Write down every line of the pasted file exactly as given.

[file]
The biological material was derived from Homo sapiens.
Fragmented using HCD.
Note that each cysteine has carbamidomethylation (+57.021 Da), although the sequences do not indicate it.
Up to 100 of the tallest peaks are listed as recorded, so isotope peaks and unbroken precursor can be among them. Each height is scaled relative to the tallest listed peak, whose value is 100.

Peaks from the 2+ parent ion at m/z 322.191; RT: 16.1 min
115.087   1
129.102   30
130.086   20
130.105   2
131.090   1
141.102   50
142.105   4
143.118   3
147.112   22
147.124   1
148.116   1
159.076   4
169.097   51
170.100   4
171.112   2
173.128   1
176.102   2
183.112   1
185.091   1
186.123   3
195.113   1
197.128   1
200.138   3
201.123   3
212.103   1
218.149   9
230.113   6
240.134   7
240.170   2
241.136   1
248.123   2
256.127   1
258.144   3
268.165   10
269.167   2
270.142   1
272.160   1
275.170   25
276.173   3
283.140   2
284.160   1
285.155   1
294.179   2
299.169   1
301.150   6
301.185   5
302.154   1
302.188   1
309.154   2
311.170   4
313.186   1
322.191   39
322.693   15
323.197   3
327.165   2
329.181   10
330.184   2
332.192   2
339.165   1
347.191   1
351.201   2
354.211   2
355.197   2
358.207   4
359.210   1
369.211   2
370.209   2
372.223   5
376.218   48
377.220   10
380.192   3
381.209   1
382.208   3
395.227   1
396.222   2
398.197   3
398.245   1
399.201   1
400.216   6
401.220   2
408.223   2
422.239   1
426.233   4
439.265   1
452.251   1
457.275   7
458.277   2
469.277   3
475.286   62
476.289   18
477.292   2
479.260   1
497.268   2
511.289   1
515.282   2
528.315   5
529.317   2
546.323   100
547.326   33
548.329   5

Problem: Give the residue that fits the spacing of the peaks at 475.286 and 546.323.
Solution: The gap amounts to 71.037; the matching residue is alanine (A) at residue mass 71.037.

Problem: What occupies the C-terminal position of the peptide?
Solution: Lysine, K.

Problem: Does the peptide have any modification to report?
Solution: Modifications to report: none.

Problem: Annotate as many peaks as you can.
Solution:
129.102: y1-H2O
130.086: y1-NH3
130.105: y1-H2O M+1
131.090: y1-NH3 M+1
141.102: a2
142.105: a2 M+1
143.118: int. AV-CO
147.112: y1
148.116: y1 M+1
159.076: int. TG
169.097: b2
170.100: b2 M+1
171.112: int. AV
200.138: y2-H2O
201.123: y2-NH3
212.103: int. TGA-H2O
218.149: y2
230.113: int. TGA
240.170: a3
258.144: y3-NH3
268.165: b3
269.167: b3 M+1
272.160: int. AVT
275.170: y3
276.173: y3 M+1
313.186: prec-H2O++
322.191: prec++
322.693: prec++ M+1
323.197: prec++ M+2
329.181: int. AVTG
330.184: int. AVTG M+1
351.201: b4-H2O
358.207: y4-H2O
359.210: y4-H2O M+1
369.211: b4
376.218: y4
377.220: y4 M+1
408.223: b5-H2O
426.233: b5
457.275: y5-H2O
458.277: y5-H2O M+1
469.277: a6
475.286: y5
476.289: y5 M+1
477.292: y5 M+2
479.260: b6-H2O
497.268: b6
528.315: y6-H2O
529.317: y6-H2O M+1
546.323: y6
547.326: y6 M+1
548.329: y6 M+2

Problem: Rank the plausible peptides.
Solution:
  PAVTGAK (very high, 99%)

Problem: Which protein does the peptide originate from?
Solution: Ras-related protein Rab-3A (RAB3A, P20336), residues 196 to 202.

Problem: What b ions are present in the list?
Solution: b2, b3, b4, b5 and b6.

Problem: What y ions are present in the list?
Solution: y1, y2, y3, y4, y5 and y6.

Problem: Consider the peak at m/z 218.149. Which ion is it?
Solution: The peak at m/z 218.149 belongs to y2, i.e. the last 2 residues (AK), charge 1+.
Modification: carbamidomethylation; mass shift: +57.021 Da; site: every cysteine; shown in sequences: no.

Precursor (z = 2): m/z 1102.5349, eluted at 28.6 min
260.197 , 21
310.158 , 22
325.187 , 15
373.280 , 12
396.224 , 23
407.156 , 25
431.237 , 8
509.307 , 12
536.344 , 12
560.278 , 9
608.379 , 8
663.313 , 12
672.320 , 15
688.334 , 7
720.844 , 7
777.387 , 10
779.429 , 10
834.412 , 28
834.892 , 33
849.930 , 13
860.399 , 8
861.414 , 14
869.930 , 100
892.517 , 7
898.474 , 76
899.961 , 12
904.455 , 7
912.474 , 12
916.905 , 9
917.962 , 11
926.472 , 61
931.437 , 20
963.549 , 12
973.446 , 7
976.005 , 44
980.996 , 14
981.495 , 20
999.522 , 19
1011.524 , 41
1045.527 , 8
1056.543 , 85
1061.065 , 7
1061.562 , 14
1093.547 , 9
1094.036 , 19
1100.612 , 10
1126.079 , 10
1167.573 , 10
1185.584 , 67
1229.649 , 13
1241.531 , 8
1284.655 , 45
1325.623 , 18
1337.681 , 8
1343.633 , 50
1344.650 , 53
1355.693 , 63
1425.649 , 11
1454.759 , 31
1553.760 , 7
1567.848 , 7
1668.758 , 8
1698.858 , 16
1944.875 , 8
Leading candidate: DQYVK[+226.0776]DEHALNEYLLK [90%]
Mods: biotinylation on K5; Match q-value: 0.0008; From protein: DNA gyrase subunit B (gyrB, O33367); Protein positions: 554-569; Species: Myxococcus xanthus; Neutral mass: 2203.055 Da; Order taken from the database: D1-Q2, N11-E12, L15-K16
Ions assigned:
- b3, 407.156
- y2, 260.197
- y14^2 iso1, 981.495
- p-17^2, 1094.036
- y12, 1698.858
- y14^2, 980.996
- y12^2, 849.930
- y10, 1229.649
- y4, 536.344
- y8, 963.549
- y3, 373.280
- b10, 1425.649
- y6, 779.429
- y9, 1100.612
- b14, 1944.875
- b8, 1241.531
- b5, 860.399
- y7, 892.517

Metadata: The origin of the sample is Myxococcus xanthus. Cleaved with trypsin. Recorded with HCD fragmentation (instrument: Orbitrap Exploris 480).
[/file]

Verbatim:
The biological material was derived from Homo sapiens.
Fragmented using HCD.
Note that each cysteine has carbamidomethylation (+57.021 Da), although the sequences do not indicate it.
Up to 100 of the tallest peaks are listed as recorded, so isotope peaks and unbroken precursor can be among them. Each height is scaled relative to the tallest listed peak, whose value is 100.

Peaks from the 2+ parent ion at m/z 322.191; RT: 16.1 min
115.087   1
129.102   30
130.086   20
130.105   2
131.090   1
141.102   50
142.105   4
143.118   3
147.112   22
147.124   1
148.116   1
159.076   4
169.097   51
170.100   4
171.112   2
173.128   1
176.102   2
183.112   1
185.091   1
186.123   3
195.113   1
197.128   1
200.138   3
201.123   3
212.103   1
218.149   9
230.113   6
240.134   7
240.170   2
241.136   1
248.123   2
256.127   1
258.144   3
268.165   10
269.167   2
270.142   1
272.160   1
275.170   25
276.173   3
283.140   2
284.160   1
285.155   1
294.179   2
299.169   1
301.150   6
301.185   5
302.154   1
302.188   1
309.154   2
311.170   4
313.186   1
322.191   39
322.693   15
323.197   3
327.165   2
329.181   10
330.184   2
332.192   2
339.165   1
347.191   1
351.201   2
354.211   2
355.197   2
358.207   4
359.210   1
369.211   2
370.209   2
372.223   5
376.218   48
377.220   10
380.192   3
381.209   1
382.208   3
395.227   1
396.222   2
398.197   3
398.245   1
399.201   1
400.216   6
401.220   2
408.223   2
422.239   1
426.233   4
439.265   1
452.251   1
457.275   7
458.277   2
469.277   3
475.286   62
476.289   18
477.292   2
479.260   1
497.268   2
511.289   1
515.282   2
528.315   5
529.317   2
546.323   100
547.326   33
548.329   5

Problem: Give the residue that fits the spacing of the peaks at 475.286 and 546.323.
Solution: The gap amounts to 71.037; the matching residue is alanine (A) at residue mass 71.037.

Problem: What occupies the C-terminal position of the peptide?
Solution: Lysine, K.

Problem: Does the peptide have any modification to report?
Solution: Modifications to report: none.

Problem: Annotate as many peaks as you can.
Solution:
129.102: y1-H2O
130.086: y1-NH3
130.105: y1-H2O M+1
131.090: y1-NH3 M+1
141.102: a2
142.105: a2 M+1
143.118: int. AV-CO
147.112: y1
148.116: y1 M+1
159.076: int. TG
169.097: b2
170.100: b2 M+1
171.112: int. AV
200.138: y2-H2O
201.123: y2-NH3
212.103: int. TGA-H2O
218.149: y2
230.113: int. TGA
240.170: a3
258.144: y3-NH3
268.165: b3
269.167: b3 M+1
272.160: int. AVT
275.170: y3
276.173: y3 M+1
313.186: prec-H2O++
322.191: prec++
322.693: prec++ M+1
323.197: prec++ M+2
329.181: int. AVTG
330.184: int. AVTG M+1
351.201: b4-H2O
358.207: y4-H2O
359.210: y4-H2O M+1
369.211: b4
376.218: y4
377.220: y4 M+1
408.223: b5-H2O
426.233: b5
457.275: y5-H2O
458.277: y5-H2O M+1
469.277: a6
475.286: y5
476.289: y5 M+1
477.292: y5 M+2
479.260: b6-H2O
497.268: b6
528.315: y6-H2O
529.317: y6-H2O M+1
546.323: y6
547.326: y6 M+1
548.329: y6 M+2

Problem: Rank the plausible peptides.
Solution:
  PAVTGAK (very high, 99%)

Problem: Which protein does the peptide originate from?
Solution: Ras-related protein Rab-3A (RAB3A, P20336), residues 196 to 202.

Problem: What b ions are present in the list?
Solution: b2, b3, b4, b5 and b6.

Problem: What y ions are present in the list?
Solution: y1, y2, y3, y4, y5 and y6.

Problem: Consider the peak at m/z 218.149. Which ion is it?
Solution: The peak at m/z 218.149 belongs to y2, i.e. the last 2 residues (AK), charge 1+.
Modification: carbamidomethylation; mass shift: +57.021 Da; site: every cysteine; shown in sequences: no.

Precursor (z = 2): m/z 1102.5349, eluted at 28.6 min
260.197 , 21
310.158 , 22
325.187 , 15
373.280 , 12
396.224 , 23
407.156 , 25
431.237 , 8
509.307 , 12
536.344 , 12
560.278 , 9
608.379 , 8
663.313 , 12
672.320 , 15
688.334 , 7
720.844 , 7
777.387 , 10
779.429 , 10
834.412 , 28
834.892 , 33
849.930 , 13
860.399 , 8
861.414 , 14
869.930 , 100
892.517 , 7
898.474 , 76
899.961 , 12
904.455 , 7
912.474 , 12
916.905 , 9
917.962 , 11
926.472 , 61
931.437 , 20
963.549 , 12
973.446 , 7
976.005 , 44
980.996 , 14
981.495 , 20
999.522 , 19
1011.524 , 41
1045.527 , 8
1056.543 , 85
1061.065 , 7
1061.562 , 14
1093.547 , 9
1094.036 , 19
1100.612 , 10
1126.079 , 10
1167.573 , 10
1185.584 , 67
1229.649 , 13
1241.531 , 8
1284.655 , 45
1325.623 , 18
1337.681 , 8
1343.633 , 50
1344.650 , 53
1355.693 , 63
1425.649 , 11
1454.759 , 31
1553.760 , 7
1567.848 , 7
1668.758 , 8
1698.858 , 16
1944.875 , 8
Leading candidate: DQYVK[+226.0776]DEHALNEYLLK [90%]
Mods: biotinylation on K5; Match q-value: 0.0008; From protein: DNA gyrase subunit B (gyrB, O33367); Protein positions: 554-569; Species: Myxococcus xanthus; Neutral mass: 2203.055 Da; Order taken from the database: D1-Q2, N11-E12, L15-K16
Ions assigned:
- b3, 407.156
- y2, 260.197
- y14^2 iso1, 981.495
- p-17^2, 1094.036
- y12, 1698.858
- y14^2, 980.996
- y12^2, 849.930
- y10, 1229.649
- y4, 536.344
- y8, 963.549
- y3, 373.280
- b10, 1425.649
- y6, 779.429
- y9, 1100.612
- b14, 1944.875
- b8, 1241.531
- b5, 860.399
- y7, 892.517

Metadata: The origin of the sample is Myxococcus xanthus. Cleaved with trypsin. Recorded with HCD fragmentation (instrument: Orbitrap Exploris 480).